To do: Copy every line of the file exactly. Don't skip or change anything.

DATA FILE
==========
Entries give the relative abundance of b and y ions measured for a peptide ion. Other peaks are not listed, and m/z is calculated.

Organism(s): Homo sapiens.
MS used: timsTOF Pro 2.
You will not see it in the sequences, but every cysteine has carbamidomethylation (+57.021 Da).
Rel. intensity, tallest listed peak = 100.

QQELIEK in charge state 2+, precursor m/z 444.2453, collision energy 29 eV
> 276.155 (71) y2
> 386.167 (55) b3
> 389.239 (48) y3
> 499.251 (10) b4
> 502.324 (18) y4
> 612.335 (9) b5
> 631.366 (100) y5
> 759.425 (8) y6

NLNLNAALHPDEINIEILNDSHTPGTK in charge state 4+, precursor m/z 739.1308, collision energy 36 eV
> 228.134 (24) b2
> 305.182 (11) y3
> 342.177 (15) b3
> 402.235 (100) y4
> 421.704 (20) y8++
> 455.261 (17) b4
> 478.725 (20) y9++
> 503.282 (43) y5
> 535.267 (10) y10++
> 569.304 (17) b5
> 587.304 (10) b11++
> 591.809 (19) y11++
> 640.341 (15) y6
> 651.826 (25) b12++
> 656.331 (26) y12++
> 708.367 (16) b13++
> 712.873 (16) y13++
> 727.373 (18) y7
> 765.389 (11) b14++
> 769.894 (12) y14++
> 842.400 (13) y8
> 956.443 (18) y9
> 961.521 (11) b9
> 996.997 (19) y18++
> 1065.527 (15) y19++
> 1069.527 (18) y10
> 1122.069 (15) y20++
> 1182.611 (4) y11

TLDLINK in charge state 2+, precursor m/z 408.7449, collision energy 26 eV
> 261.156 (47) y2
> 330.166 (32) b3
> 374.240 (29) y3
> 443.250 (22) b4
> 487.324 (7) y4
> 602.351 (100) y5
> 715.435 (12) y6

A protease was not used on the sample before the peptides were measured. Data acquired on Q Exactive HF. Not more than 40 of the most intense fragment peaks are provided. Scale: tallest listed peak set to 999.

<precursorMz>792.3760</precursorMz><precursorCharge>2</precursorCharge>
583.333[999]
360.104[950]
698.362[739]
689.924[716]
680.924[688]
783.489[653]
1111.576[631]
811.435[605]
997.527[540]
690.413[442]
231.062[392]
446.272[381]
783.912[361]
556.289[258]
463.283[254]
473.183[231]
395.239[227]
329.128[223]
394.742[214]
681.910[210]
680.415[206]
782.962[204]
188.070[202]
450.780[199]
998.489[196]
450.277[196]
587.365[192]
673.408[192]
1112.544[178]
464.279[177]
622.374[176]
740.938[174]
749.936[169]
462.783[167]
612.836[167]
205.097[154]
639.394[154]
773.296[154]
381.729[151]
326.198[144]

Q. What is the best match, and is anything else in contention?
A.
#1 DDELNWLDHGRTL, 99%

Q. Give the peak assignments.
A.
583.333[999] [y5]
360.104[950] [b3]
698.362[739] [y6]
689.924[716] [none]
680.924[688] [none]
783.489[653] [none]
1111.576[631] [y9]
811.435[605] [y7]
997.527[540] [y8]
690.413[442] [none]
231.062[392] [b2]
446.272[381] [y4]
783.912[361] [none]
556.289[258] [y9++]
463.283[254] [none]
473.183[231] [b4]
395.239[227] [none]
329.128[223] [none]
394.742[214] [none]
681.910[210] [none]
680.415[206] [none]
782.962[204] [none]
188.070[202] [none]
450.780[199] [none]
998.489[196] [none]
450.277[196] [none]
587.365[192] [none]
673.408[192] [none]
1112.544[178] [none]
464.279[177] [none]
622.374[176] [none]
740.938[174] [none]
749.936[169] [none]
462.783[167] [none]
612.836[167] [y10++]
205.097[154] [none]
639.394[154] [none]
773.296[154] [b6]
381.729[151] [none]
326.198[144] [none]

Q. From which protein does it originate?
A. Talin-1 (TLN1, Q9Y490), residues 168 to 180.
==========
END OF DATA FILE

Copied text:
Entries give the relative abundance of b and y ions measured for a peptide ion. Other peaks are not listed, and m/z is calculated.

Organism(s): Homo sapiens.
MS used: timsTOF Pro 2.
You will not see it in the sequences, but every cysteine has carbamidomethylation (+57.021 Da).
Rel. intensity, tallest listed peak = 100.

QQELIEK in charge state 2+, precursor m/z 444.2453, collision energy 29 eV
> 276.155 (71) y2
> 386.167 (55) b3
> 389.239 (48) y3
> 499.251 (10) b4
> 502.324 (18) y4
> 612.335 (9) b5
> 631.366 (100) y5
> 759.425 (8) y6

NLNLNAALHPDEINIEILNDSHTPGTK in charge state 4+, precursor m/z 739.1308, collision energy 36 eV
> 228.134 (24) b2
> 305.182 (11) y3
> 342.177 (15) b3
> 402.235 (100) y4
> 421.704 (20) y8++
> 455.261 (17) b4
> 478.725 (20) y9++
> 503.282 (43) y5
> 535.267 (10) y10++
> 569.304 (17) b5
> 587.304 (10) b11++
> 591.809 (19) y11++
> 640.341 (15) y6
> 651.826 (25) b12++
> 656.331 (26) y12++
> 708.367 (16) b13++
> 712.873 (16) y13++
> 727.373 (18) y7
> 765.389 (11) b14++
> 769.894 (12) y14++
> 842.400 (13) y8
> 956.443 (18) y9
> 961.521 (11) b9
> 996.997 (19) y18++
> 1065.527 (15) y19++
> 1069.527 (18) y10
> 1122.069 (15) y20++
> 1182.611 (4) y11

TLDLINK in charge state 2+, precursor m/z 408.7449, collision energy 26 eV
> 261.156 (47) y2
> 330.166 (32) b3
> 374.240 (29) y3
> 443.250 (22) b4
> 487.324 (7) y4
> 602.351 (100) y5
> 715.435 (12) y6

A protease was not used on the sample before the peptides were measured. Data acquired on Q Exactive HF. Not more than 40 of the most intense fragment peaks are provided. Scale: tallest listed peak set to 999.

<precursorMz>792.3760</precursorMz><precursorCharge>2</precursorCharge>
583.333[999]
360.104[950]
698.362[739]
689.924[716]
680.924[688]
783.489[653]
1111.576[631]
811.435[605]
997.527[540]
690.413[442]
231.062[392]
446.272[381]
783.912[361]
556.289[258]
463.283[254]
473.183[231]
395.239[227]
329.128[223]
394.742[214]
681.910[210]
680.415[206]
782.962[204]
188.070[202]
450.780[199]
998.489[196]
450.277[196]
587.365[192]
673.408[192]
1112.544[178]
464.279[177]
622.374[176]
740.938[174]
749.936[169]
462.783[167]
612.836[167]
205.097[154]
639.394[154]
773.296[154]
381.729[151]
326.198[144]

Q. What is the best match, and is anything else in contention?
A.
#1 DDELNWLDHGRTL, 99%

Q. Give the peak assignments.
A.
583.333[999] [y5]
360.104[950] [b3]
698.362[739] [y6]
689.924[716] [none]
680.924[688] [none]
783.489[653] [none]
1111.576[631] [y9]
811.435[605] [y7]
997.527[540] [y8]
690.413[442] [none]
231.062[392] [b2]
446.272[381] [y4]
783.912[361] [none]
556.289[258] [y9++]
463.283[254] [none]
473.183[231] [b4]
395.239[227] [none]
329.128[223] [none]
394.742[214] [none]
681.910[210] [none]
680.415[206] [none]
782.962[204] [none]
188.070[202] [none]
450.780[199] [none]
998.489[196] [none]
450.277[196] [none]
587.365[192] [none]
673.408[192] [none]
1112.544[178] [none]
464.279[177] [none]
622.374[176] [none]
740.938[174] [none]
749.936[169] [none]
462.783[167] [none]
612.836[167] [y10++]
205.097[154] [none]
639.394[154] [none]
773.296[154] [b6]
381.729[151] [none]
326.198[144] [none]

Q. From which protein does it originate?
A. Talin-1 (TLN1, Q9Y490), residues 168 to 180.